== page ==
A late-in-the-day dispatch
yesterday of this column noted how "wild card" assets finally might be getting value at
. Several years ago both participated in a joint venture with Taiwan's
, a private Taiwanese company that runs a semiconductor plant. Only problem: There was no way to put a value on the investment because United Semi was private.
Then, yesterday, United Micro announced plans to buy United Semi and several other joint-venture fabs in return for United Micro stock, which is traded in Taiwan. Based on the price of United Micro's publicly traded stock, analysts calculated attractive values for the S3 and Alliance holdings.
S3 and Alliance, as it turns out, weren't the only U.S. semi companies to hold stakes in the fabs being bought by United Micro.
, for example, owns 9.3% of
United Integrated Circuits
. Same goes for
, which holds 9.3% of United Integrated assets as well. (Meanwhile,
Integrated Silicon Solution
agreed to sell its position in United Integrated back to United Micro in April for its original acquisition cost, although it says it will record a gain of about $1.8 million in the June quarter on the sale. Timing is everything!) Then there's
, which actually records its proportional interest in
, another United Micro venture, as part of its own income.
Adding to the intrigue was United Micro CEO John Hsuan's comments, reported by
, that efficiencies created by consolidating the fabs could cause his company's earnings to double next year.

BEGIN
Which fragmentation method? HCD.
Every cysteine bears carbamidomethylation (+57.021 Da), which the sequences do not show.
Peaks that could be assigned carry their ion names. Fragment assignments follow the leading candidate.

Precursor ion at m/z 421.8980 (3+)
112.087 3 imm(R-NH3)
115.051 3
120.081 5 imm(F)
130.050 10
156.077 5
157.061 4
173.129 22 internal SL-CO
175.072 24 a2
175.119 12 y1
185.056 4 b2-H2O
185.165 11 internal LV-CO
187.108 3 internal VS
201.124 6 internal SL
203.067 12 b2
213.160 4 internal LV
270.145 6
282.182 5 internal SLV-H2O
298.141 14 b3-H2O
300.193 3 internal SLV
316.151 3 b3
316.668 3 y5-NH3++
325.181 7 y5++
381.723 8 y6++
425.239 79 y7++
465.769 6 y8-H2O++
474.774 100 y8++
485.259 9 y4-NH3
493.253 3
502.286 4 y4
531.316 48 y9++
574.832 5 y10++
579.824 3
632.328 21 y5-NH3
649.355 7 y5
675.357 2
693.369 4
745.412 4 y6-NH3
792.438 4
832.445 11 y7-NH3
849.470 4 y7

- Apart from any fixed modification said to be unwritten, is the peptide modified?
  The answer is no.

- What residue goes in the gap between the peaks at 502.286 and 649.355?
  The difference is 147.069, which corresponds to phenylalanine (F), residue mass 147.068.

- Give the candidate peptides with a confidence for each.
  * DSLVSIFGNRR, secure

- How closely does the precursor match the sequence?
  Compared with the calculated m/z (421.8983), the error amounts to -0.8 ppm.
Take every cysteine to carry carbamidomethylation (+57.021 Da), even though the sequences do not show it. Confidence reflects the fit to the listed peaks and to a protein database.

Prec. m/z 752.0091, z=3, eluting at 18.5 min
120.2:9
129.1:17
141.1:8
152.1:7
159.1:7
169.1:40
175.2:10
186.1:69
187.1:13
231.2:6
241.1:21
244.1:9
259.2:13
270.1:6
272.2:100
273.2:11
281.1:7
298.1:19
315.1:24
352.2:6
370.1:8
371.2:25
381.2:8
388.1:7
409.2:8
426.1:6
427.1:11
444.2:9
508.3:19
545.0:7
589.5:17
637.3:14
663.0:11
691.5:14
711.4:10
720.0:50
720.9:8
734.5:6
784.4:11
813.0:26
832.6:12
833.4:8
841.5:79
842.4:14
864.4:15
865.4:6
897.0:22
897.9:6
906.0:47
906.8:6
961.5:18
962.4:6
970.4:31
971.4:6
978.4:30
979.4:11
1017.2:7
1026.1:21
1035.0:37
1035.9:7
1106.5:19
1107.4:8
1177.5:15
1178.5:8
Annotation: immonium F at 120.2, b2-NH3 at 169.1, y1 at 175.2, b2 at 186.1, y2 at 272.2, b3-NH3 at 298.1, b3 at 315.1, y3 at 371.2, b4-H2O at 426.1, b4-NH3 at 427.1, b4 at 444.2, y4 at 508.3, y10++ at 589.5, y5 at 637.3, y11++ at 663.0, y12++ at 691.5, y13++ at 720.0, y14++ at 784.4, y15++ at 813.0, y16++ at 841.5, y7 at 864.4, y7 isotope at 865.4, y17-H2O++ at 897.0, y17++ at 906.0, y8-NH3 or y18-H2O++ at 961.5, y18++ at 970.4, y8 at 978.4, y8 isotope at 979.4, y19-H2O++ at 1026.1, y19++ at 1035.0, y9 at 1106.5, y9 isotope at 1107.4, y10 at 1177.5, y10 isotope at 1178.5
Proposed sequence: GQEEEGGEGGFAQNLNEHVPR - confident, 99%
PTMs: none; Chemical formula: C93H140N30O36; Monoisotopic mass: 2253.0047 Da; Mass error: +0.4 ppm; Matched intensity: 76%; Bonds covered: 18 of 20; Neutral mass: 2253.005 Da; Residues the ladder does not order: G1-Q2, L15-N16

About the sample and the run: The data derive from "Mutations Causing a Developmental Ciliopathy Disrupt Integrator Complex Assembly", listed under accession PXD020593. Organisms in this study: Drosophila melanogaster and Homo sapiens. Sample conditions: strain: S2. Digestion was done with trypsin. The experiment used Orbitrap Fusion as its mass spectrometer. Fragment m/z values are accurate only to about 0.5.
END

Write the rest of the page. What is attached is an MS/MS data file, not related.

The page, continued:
The purchases are part of United Micro's efforts to play catch-up to
, whose ADRs are the closest thing U.S. investors can get to a pure play in fabs. Most U.S. semi companies have ditched their fabs over the years. (See my colleague
story on the semi shakeout.) "It used to be that foundries were nothing more than glorified
," says analyst Tad LaFountain of
Needham & Co.
"But during the past down cycle, Taiwanese foundries kept investing, and what they've done is shifted the bar on a process technology basis. So instead of being technology laggards, foundries are now leaders, because they can do as sophisticated a process as virtually any semi company."
Which is why U.S. companies have joint-ventured with the Taiwanese and others. Avoid the downside; participate in the upside.
No press release from Iomega
Treasurer Rob Simmons, who negotiated many of Iomega's financial deals with its banks, and chief spokesman Tyler Thatcher have left the company to join an upstart Internet operation. In addition, according to
filings, Simmons sold 56,000 Iomega shares, his remaining stake, at $4.94 a piece. What's more, Iomega still hasn't hired a chief financial officer to replace Len Purkis, who left a little more than a year ago. Iomega officials were not available for comment.
Short-seller Marc Cohodes of
, no stranger to this column, turns the tables when he interviews me live at 4:15 p.m. EDT today on his weekly show on
, an Internet broadcasting site, at
Herb Greenberg writes daily for TheStreet.com. In keeping with TSC's editorial policy, he doesn't own or short individual stocks, though he owns stock in TheStreet.com. He also doesn't invest in hedge funds or other private investment partnerships. He welcomes your feedback at
firstname.lastname@example.org. Greenberg also writes a monthly column for Fortune.